Refueled Rocket ready for liftoff

By Orel Hershiser, ESPN

When Roger Clemens starts Thursday (8 p.m. ET, ESPN) at home against the Twins, you will see the real deal. He has set the bar very high for himself, and the people in the organization have set the bar high, too. He has put a lot of pressure on himself to pitch well. One of the reasons for his delay in coming back was so he could meet the standards he set for himself. Clemens' first game back will be very exciting, but don't expect that to hinder his performance. He has been in this game long enough and knows how to channel his emotions.

His biggest worry right now is hoping his body will hold up because that's what you lose at his age. The height of anyone's career is the intersection of experience and ability at its prime. When you have the experience, the only worry is the body, particularly the arm. He has done everything he can to get his 43-year-old body ready; he knows his mind is ready.

You're going to see Clemens near the top of his game, but there is the possibility you also could see a dead arm or low period after three or four starts. We're going to see him age; he is human and can't go on forever, after all.

Three things happen when you get older: (1) the loss of ability; (2) the inability to recover in four days; and (3) when you do recover, the wear and tear starts to come quicker the next time out. It's like taking water out of the bathtub and all of sudden you've taken too much out and it's dry. At some point, age takes all the water out of the tub -- and that's the biggest worry.

Clemens knows he has enough in his tank to go five innings right now, but does he have enough to make it to the end of the season? If he can manage six or seven innings, that's great. We're looking at about 20 starts for him if the Astros make the playoffs. Essentially, he could pitch 120 innings this season -- about half his normal workload.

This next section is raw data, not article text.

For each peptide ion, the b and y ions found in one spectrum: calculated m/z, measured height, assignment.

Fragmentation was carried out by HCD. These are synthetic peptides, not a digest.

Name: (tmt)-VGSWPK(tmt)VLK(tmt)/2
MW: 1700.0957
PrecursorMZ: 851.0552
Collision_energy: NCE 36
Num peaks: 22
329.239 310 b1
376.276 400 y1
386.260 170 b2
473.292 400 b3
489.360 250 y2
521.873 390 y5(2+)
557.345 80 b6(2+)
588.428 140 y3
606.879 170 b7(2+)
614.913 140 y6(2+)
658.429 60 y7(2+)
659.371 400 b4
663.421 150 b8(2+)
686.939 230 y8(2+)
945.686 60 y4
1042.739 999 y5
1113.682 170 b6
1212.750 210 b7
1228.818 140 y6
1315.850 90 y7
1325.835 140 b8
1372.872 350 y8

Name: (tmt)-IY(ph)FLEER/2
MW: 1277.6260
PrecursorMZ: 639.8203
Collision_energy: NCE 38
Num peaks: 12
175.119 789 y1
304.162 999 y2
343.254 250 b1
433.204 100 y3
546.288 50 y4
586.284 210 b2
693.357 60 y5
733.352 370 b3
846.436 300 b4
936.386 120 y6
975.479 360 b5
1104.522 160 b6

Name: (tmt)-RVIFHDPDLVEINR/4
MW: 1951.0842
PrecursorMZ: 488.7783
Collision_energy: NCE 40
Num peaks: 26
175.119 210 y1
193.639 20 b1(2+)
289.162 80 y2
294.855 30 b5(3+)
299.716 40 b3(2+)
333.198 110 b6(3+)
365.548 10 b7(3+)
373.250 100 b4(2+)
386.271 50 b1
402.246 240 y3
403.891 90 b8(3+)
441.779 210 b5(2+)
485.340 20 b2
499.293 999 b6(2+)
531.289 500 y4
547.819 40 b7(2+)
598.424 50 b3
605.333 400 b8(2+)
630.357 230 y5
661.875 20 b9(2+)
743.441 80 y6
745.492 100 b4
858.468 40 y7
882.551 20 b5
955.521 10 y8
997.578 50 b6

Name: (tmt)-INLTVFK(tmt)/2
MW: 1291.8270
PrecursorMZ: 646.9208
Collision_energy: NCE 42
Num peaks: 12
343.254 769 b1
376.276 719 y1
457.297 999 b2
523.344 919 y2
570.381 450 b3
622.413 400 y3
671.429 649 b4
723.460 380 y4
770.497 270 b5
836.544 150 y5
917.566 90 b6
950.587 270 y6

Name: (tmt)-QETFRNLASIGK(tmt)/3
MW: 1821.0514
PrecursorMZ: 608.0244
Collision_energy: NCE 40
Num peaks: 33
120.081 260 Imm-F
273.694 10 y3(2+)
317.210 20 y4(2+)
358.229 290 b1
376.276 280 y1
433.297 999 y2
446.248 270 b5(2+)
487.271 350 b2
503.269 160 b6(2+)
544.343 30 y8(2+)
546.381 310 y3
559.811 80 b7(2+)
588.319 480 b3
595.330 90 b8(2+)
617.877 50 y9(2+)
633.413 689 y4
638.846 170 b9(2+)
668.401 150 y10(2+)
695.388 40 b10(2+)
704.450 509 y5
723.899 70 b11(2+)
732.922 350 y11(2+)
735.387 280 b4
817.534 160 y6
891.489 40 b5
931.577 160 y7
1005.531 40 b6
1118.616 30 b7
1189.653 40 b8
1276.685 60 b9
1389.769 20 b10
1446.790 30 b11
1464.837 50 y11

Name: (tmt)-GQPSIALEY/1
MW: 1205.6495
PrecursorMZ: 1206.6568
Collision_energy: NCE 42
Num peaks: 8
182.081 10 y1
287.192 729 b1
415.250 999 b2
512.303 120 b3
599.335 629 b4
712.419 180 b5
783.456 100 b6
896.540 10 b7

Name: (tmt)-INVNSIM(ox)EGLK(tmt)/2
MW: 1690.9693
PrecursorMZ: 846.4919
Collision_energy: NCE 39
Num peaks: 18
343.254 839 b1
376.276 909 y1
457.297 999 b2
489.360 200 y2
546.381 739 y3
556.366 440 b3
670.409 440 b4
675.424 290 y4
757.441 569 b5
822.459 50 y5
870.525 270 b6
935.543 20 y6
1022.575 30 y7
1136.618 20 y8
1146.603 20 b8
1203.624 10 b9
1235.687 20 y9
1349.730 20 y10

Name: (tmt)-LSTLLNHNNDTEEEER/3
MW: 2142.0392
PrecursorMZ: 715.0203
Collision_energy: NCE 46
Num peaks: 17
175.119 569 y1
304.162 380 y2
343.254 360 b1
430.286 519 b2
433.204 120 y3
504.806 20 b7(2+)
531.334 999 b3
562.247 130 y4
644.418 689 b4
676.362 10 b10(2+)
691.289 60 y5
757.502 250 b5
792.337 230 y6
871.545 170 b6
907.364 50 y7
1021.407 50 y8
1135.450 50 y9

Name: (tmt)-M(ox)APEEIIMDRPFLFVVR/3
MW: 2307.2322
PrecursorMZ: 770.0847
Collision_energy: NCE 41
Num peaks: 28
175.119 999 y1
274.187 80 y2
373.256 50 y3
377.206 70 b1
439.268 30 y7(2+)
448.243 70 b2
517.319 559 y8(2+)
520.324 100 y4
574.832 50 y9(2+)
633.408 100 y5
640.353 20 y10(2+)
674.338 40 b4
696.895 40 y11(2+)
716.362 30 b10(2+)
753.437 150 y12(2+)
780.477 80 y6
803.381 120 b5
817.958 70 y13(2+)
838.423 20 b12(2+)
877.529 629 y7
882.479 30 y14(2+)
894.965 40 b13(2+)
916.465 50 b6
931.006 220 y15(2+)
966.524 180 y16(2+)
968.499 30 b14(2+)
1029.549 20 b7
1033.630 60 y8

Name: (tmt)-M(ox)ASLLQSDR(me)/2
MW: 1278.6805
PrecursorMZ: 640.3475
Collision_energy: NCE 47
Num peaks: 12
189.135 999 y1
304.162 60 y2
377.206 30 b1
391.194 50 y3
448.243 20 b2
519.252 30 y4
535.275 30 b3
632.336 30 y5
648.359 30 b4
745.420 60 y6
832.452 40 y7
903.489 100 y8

Clemens knows he does not have to go out there and be completely intense the entire time. Older pitchers learn that they need to pace themselves. Instead of throwing a hard cutter or hard sinker on every pitch, you can essentially go out there and throw a BP-like pitch to conserve some energy and hope for an out. That's what experience gets you, and Clemens knows this.


Jim Edmonds
left the Cardinals' game against the White Sox with a slight concussion after crashing into the wall trying to rob Joe Crede of a home run leading off the third inning.

• Phillies LHP Randy Wolf allowed six runs and six hits in 3 2/3 innings in a
rehab start at Double-A Reading. Wolf had elbow surgery July 1.

• Cubs 1B Derrek Lee (broken right wrist) is getting closer to
a return. Asked whether he will be able to play this weekend when the Cubs visit Minnesota, he said, "I don't know. It will be soon, but I'm not going to put a date on it."
Manager Dusty Baker is leaning toward sending Lee on a brief
minor league rehab assignment.



Ichiro Suzuki extended his hitting streak to 20 games Wednesday with a seventh-inning single at Dodger Stadium. Ichiro has four hitting streaks of at least 20 games since joining the Mariners, tying Nomar Garciaparra for the most among active players. No other current major leaguer has more than two single-season hitting streaks of that length in his career.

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